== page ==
Friday, December 16, 2016

People find solace from post-election blues on Facebook's "Pantsuit Nation," and through local events and marches

Posted By on Fri, Dec 16, 2016 at 3:15 PM

click to enlarge Pantsuit Nation began as a Facebook group for Hillary supporters, and since has continued growing as a community of support and acceptance.
  • Pantsuit Nation began as a Facebook group for Hillary supporters, and since has continued growing as a community of support and acceptance.

Each time I scroll through my carefully curated Facebook newsfeed — a less "social" one that's filled with lots of news media and local businesses' postings (it comes with the job here) — I always pause to read the stories shared by members of the group Pantsuit Nation.

A "secret" Facebook group created by and for supporters of Hillary Clinton in the weeks leading up to the Nov. 8 election, I was late to discover the online collective. It now boasts more than 3.9 million members, and continues to grow, with nearly twice the members it had a month ago. Think of it as something akin to a "Humans of New York"-style mouthpiece for the many disaffected people out there watching in utter dismay and shock as one more major donor or industry CEO is named to Donald Trump's cabinet, or when they see any other litany of headlines regarding the president-elect.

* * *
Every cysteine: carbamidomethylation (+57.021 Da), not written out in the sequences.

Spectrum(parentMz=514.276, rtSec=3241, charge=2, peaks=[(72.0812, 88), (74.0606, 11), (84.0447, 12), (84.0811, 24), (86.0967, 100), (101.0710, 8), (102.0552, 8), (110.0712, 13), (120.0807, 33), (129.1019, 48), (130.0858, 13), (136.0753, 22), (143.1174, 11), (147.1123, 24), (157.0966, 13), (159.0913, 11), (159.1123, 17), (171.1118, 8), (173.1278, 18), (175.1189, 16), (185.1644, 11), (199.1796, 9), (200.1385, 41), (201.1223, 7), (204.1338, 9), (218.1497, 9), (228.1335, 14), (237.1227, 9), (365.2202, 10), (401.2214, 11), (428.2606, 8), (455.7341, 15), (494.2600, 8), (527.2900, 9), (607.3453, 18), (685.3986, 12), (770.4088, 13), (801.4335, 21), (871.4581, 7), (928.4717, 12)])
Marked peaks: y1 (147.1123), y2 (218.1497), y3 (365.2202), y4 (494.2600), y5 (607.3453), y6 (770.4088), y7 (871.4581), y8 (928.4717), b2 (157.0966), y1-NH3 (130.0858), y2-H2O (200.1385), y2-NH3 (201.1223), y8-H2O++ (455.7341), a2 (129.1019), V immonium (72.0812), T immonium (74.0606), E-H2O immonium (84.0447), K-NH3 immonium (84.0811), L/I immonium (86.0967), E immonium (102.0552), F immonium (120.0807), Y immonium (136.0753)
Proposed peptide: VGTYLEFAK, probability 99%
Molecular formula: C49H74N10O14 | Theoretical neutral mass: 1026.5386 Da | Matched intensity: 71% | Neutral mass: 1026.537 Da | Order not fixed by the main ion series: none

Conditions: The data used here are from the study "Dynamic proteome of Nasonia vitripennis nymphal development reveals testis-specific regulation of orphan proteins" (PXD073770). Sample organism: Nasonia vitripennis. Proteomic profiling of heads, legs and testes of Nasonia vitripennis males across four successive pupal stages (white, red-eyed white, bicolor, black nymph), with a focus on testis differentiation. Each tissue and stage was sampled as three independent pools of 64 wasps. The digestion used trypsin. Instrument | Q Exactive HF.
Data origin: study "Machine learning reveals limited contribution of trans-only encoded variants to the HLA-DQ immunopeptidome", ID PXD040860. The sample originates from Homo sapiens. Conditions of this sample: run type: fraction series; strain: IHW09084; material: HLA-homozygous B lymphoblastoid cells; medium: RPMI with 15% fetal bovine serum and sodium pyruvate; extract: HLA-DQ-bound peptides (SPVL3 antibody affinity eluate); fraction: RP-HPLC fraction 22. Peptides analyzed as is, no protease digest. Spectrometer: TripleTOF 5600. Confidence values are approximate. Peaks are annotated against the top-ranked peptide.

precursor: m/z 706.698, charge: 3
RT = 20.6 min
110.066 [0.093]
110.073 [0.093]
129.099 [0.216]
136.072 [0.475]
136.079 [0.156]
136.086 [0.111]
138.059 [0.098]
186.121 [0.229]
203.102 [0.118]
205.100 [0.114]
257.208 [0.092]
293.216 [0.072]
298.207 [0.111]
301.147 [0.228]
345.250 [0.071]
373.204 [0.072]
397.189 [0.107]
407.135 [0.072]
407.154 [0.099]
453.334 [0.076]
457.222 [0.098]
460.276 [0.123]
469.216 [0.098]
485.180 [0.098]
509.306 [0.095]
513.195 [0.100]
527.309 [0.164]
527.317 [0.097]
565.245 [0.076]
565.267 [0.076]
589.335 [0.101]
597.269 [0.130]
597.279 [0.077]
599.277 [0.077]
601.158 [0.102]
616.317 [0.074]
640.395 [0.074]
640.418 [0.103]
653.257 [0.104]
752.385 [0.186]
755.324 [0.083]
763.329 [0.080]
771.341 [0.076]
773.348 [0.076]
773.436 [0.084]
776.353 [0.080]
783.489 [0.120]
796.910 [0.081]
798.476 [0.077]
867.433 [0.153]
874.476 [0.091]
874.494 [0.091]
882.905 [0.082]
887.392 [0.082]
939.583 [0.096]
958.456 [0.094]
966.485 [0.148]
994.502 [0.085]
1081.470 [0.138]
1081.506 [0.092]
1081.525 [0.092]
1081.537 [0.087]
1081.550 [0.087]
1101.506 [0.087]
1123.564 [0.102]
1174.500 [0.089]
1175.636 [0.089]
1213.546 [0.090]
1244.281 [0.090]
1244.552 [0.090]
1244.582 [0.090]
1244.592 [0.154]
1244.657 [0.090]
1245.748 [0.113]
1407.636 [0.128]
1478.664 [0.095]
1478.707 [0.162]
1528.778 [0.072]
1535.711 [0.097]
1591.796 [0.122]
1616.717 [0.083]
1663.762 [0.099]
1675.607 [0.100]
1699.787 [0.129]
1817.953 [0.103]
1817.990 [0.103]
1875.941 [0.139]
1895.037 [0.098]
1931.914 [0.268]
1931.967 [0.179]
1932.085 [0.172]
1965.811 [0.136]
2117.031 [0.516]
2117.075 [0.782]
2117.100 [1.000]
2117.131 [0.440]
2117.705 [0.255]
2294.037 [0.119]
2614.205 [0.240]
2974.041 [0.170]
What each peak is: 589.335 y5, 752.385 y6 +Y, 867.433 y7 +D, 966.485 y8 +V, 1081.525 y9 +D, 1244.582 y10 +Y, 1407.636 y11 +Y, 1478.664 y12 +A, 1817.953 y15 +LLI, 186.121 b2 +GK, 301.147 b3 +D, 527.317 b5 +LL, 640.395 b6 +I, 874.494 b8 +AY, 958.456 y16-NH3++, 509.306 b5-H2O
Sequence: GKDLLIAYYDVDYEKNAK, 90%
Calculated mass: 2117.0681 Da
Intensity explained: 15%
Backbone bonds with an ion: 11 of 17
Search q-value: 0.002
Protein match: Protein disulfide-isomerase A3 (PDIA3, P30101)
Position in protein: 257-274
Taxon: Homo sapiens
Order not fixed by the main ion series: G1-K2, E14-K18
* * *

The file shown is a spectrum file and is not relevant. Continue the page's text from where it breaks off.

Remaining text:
As Trump's inauguration a month from now looms heavy over the heads of Pantsuit Nation's millions — PSN for short — I have noticed men and women from all backgrounds continue to seek solace, understanding and acceptance in the forum. Despite reading heartrending tales of social injustices, sexism and racism that seem too familiar now, most sentiments so openly shared there have, in my eyes, been stories of hope and comfort.

While the online PSN community spans across the nation, local groups in the Inland Northwest have also been gathering post-election to express support, outrage and acceptance.

Earlier this month, Spokane arts nonprofit Terrain held RALLY, a community art display and gathering for locals to talk about and creatively express whatever they're feeling following the 2016 election. Art for RALLY is on display through Inauguration Day (Jan. 20), and a second show and art-making night is set for this Monday, Dec. 19, from 6-9 pm.
Then, next month, on the day after Trump's inauguration, local organizers are staging a Women's March at downtown Spokane's Convention Center as part of a nationwide solidarity movement. The Saturday, Jan. 21 march (that link goes to the event's official Facebook page) invites "people of all gender identities, ethnicities, ages, abilities, religions and sexual orientations."

Besides getting involved locally in whatever way you feel inclined, I personally encourage anyone reading this to join Pantsuit Nation (an existing member will need to approve your request) and read its frequent member posts, if only to become better acquainted with both the plights and proud moments of your fellow country men and women during a time in which many of us are questioning and worrying about the future without cease. Below I've share a few especially profound recent posts from Pantsuit Nation. Enjoy.

From a story by one user sharing her Mexican immigrant mother's recent citizenship: